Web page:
(Bloomberg) -- Residents in the southern Chinese manufacturing city of Guangzhou clashed with police on Tuesday night, footage posted on social media showed, the latest episode of social unrest as public anger over stringent Covid curbs simmers.

Dozens of protesters in the city’s Haizhu district can be seen throwing objects at what appear to be police in hazmat suits. Police also fire what appears to be tear gas at a group of protesters in an alley, which then fills up with white smoke.

One clip shows police with riot shields advancing on protesters, and several handcuffed men later being led away. Bloomberg News verified the location of the videos but not their full content. People who answered phone calls to police in Guangzhou and in Haizhu district declined to comment.

The area has been locked up since late last month, fueling anger among the residents, who are mostly poorer migrant workers. Protests erupted there two weeks ago, with videos showing people marching in the streets and pushing over police barriers.

Softer China Stance on Covid Emerges in Media, Official Rhetoric

The unrest in Guangzhou is the latest instance of public protests against China’s zero-tolerance approach, which erupted across major cities last weekend. There were 43 protests across 22 Chinese cities between Saturday and Monday, the Canberra-based Australian Strategic Policy Institute estimated, the most widespread show of dissent since the Tiananmen Square episode more than three decades ago.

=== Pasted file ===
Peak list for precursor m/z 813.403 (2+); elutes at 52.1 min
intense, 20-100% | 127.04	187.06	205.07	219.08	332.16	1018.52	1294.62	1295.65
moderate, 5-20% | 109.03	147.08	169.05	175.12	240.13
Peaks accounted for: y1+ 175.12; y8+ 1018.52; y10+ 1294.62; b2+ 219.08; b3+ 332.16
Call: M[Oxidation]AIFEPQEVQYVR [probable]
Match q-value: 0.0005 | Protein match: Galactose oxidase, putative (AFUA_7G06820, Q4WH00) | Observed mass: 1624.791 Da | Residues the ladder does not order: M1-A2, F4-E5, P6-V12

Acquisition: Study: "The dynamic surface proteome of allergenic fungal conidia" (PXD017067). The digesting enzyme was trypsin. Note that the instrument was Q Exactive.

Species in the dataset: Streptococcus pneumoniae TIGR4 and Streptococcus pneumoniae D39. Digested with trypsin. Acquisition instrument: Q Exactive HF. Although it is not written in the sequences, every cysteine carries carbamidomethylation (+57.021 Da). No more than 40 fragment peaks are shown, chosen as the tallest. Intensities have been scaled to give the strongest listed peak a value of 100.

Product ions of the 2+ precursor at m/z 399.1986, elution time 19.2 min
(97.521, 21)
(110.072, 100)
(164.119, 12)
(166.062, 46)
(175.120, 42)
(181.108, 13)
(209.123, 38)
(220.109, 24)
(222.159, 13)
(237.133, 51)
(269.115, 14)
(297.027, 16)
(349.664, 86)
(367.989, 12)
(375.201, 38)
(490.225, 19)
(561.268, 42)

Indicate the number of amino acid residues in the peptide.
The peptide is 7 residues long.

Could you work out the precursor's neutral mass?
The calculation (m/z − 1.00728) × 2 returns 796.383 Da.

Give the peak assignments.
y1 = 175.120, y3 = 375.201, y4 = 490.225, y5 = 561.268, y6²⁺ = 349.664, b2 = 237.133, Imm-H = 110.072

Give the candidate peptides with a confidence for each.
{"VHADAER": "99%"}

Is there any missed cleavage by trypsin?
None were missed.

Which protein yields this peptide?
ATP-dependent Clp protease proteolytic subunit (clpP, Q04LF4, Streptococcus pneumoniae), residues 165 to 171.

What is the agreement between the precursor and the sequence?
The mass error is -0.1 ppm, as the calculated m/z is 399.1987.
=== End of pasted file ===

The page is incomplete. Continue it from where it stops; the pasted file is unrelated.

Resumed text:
China Vows Crackdown on ‘Hostile Forces’ Amid Covid Protests

Many people voiced anger over concerns that virus restrictions may have contributed to a deadly fire in an apartment block in the northwest Xinjiang region last week that killed 10 people and injured nine. A large police presence at protest sites since then appears to have deterred further unrest in Beijing and Shanghai.

On Tuesday, China’s top law enforcement body pledged to crack down on “hostile forces” and their “sabotage,” comments that appeared intended as a warning to protesters and to provide justification for government suppression of dissent.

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